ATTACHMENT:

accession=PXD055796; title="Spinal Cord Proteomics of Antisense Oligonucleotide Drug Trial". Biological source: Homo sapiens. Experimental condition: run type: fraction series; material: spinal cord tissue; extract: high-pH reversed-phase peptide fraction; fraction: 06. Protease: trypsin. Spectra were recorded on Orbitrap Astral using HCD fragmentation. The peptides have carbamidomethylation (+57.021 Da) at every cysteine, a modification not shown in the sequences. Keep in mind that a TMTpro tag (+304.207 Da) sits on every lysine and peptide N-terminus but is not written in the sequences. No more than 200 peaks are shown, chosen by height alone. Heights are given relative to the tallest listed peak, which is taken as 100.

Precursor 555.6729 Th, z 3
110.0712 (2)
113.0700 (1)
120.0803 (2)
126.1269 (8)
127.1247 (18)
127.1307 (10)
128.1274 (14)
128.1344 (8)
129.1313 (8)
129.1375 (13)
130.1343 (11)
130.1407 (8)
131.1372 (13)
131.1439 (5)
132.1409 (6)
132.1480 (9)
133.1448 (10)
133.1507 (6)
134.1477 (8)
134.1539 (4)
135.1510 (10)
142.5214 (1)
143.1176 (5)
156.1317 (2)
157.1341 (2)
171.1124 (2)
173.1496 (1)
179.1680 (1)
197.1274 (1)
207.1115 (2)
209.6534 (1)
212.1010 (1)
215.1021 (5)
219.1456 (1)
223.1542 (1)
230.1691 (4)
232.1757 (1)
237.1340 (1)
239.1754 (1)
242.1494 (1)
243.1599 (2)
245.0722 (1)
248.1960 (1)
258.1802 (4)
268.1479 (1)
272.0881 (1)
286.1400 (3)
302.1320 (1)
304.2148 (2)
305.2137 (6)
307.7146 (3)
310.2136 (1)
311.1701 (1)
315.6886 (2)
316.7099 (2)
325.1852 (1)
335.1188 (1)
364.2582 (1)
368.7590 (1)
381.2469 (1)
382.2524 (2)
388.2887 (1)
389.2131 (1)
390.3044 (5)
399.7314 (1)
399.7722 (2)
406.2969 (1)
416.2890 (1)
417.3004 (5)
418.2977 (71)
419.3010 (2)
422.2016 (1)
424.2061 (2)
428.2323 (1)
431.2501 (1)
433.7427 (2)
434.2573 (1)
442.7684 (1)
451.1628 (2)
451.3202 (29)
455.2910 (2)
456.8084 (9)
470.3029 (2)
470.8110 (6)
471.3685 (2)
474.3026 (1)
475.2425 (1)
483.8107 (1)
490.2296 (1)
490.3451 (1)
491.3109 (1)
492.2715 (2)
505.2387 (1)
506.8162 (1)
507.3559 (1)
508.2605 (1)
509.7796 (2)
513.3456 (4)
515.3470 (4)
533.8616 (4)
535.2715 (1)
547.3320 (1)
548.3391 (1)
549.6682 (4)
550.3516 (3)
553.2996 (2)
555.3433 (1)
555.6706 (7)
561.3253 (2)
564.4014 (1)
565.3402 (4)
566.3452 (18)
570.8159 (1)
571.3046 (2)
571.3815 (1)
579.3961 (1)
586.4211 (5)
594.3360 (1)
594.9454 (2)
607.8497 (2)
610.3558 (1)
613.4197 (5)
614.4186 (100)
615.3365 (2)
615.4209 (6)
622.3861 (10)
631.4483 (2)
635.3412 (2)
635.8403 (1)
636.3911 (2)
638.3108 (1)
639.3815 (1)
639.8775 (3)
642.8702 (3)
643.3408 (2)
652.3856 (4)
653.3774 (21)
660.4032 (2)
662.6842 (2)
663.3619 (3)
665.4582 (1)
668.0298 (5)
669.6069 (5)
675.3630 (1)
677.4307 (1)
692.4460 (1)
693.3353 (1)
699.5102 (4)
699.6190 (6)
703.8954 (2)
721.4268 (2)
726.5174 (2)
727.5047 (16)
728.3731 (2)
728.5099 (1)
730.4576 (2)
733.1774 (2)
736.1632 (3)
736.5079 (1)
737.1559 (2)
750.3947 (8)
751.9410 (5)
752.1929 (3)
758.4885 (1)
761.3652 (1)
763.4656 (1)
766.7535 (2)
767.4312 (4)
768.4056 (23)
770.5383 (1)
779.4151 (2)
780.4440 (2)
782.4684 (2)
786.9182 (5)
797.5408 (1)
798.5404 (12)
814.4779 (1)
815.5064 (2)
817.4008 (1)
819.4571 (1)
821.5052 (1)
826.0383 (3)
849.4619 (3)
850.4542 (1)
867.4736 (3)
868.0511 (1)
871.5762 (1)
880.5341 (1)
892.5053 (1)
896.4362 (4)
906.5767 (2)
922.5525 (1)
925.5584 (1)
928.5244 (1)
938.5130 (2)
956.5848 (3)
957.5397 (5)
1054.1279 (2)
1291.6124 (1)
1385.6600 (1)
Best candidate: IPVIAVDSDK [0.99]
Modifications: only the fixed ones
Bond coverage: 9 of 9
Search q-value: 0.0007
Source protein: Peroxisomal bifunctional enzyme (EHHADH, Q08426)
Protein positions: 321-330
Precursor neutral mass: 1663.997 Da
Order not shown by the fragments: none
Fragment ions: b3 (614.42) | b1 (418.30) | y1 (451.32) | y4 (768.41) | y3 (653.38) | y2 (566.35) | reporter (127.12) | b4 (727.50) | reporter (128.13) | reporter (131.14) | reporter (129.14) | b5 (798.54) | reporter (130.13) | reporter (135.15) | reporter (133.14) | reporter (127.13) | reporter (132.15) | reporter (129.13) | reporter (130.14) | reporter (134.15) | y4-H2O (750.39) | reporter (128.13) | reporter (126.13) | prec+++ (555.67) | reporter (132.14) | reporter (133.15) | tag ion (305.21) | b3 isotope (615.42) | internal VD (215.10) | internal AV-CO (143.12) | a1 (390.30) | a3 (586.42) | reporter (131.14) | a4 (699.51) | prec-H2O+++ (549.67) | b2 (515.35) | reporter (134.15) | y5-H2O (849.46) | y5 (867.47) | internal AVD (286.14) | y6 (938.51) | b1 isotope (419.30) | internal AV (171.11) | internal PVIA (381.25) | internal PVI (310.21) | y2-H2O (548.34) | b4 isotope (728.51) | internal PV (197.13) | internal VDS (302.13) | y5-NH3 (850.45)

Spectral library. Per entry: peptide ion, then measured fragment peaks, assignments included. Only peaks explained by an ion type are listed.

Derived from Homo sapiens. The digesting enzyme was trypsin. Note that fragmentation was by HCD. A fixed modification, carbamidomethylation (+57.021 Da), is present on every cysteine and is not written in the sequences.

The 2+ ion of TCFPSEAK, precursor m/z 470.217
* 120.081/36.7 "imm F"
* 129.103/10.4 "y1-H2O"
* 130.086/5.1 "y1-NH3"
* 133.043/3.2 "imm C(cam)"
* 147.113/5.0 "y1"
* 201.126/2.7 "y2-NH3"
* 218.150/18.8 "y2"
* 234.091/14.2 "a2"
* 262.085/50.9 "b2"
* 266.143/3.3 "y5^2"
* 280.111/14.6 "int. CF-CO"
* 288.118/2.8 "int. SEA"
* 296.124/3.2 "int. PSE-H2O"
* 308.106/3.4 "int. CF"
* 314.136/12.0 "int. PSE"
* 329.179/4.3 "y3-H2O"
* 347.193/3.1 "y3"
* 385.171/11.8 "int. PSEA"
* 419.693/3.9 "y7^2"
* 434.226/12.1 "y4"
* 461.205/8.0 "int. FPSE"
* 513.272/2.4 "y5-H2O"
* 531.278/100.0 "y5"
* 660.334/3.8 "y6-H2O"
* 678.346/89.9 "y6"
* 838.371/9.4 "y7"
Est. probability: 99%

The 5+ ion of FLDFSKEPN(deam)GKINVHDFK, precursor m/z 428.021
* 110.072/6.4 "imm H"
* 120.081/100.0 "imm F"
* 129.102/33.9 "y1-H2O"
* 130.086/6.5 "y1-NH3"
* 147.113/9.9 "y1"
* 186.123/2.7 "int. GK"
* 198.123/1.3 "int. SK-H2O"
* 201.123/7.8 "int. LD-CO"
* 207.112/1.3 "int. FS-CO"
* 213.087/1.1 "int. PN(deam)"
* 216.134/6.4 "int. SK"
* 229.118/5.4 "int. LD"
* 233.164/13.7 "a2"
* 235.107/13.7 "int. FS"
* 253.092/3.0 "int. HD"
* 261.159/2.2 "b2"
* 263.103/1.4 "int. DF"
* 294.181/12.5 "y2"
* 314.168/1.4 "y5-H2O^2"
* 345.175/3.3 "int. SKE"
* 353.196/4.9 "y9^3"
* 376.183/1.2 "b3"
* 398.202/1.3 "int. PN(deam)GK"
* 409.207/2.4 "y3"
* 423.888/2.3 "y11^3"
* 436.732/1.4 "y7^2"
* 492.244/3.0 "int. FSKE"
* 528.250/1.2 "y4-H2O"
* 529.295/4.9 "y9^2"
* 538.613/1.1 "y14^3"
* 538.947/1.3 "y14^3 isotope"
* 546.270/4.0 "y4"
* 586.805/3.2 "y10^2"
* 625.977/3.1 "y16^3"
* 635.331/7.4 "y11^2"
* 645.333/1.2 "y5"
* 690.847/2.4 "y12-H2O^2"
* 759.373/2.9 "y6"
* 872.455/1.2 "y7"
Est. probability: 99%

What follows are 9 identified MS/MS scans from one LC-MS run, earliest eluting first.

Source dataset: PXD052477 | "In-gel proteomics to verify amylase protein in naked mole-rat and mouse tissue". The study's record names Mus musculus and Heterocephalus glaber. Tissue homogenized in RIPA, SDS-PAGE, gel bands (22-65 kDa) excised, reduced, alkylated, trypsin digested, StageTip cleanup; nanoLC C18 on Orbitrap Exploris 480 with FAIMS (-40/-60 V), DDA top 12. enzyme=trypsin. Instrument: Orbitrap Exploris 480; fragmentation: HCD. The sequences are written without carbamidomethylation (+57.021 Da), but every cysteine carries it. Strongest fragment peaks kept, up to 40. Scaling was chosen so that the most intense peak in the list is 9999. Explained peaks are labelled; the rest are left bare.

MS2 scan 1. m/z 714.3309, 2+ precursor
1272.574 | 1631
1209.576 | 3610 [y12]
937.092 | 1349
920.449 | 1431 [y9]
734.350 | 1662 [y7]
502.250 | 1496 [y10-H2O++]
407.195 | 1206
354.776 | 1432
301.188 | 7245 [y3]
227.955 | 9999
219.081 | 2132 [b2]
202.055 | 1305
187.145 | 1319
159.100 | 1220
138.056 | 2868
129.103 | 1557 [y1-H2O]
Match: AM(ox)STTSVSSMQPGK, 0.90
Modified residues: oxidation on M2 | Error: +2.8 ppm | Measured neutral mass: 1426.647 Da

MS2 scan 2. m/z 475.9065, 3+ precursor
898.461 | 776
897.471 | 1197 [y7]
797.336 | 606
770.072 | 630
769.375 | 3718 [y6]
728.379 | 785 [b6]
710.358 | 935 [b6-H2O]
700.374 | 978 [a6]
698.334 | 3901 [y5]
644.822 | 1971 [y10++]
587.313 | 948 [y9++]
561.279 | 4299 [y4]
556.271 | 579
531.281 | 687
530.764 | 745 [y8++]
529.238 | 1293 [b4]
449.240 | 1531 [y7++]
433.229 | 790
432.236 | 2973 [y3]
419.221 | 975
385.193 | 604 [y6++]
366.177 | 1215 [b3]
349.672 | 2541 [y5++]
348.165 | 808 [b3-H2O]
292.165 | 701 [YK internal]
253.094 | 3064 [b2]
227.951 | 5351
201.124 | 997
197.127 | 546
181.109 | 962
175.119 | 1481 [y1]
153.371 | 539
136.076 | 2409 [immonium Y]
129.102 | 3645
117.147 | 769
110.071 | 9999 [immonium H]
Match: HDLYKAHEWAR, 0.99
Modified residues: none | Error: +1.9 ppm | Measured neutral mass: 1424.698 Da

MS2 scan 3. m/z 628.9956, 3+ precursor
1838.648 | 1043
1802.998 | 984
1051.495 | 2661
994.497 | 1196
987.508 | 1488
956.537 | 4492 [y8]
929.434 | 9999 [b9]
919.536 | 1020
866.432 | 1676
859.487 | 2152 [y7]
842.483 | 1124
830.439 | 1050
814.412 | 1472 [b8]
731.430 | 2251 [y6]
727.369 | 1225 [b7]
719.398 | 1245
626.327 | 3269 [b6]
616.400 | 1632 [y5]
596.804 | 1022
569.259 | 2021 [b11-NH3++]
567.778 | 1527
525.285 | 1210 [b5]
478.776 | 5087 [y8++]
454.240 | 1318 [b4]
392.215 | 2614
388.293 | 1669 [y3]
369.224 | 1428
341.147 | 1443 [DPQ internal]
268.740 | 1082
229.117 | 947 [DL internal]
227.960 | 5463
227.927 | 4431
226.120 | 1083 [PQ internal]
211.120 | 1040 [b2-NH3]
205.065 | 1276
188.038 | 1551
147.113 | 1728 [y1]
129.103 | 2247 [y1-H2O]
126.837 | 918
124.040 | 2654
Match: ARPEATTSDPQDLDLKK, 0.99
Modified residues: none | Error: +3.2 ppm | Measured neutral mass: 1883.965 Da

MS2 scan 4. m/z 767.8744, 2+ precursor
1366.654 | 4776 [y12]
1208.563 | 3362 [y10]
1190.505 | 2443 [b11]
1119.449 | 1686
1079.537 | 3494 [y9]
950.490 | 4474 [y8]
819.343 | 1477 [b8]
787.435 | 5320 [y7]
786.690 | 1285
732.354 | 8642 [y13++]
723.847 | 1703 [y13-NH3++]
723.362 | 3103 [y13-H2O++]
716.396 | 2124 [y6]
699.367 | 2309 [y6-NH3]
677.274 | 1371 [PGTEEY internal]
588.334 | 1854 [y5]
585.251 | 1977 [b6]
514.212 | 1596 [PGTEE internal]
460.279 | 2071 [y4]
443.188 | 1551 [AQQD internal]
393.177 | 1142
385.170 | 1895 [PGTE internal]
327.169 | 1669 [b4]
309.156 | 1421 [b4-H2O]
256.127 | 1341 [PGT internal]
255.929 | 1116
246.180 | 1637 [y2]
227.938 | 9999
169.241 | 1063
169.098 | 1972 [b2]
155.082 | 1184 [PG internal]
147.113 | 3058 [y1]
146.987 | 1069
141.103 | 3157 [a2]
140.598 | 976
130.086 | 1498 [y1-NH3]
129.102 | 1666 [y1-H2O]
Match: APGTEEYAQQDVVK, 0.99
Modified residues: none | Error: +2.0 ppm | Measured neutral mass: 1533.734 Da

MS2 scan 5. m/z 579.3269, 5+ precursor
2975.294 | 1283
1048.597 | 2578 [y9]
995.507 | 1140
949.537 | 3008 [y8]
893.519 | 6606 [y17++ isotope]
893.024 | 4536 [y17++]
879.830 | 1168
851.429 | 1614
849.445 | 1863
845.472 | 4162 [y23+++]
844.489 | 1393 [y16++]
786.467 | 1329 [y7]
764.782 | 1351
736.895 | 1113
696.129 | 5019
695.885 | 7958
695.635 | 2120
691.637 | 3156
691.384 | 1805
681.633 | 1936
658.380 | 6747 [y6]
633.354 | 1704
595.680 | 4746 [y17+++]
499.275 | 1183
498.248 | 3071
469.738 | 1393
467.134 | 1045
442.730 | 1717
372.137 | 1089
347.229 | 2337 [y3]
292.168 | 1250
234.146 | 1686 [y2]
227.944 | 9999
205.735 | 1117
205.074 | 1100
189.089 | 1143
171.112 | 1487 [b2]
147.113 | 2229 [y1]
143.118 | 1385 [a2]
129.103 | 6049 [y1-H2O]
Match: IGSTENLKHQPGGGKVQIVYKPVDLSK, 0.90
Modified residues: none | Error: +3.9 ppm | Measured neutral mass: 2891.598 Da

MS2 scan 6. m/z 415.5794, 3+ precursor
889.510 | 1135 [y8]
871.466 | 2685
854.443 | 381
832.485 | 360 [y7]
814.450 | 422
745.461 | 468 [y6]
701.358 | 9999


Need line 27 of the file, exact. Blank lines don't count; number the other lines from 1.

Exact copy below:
157.1341 (2)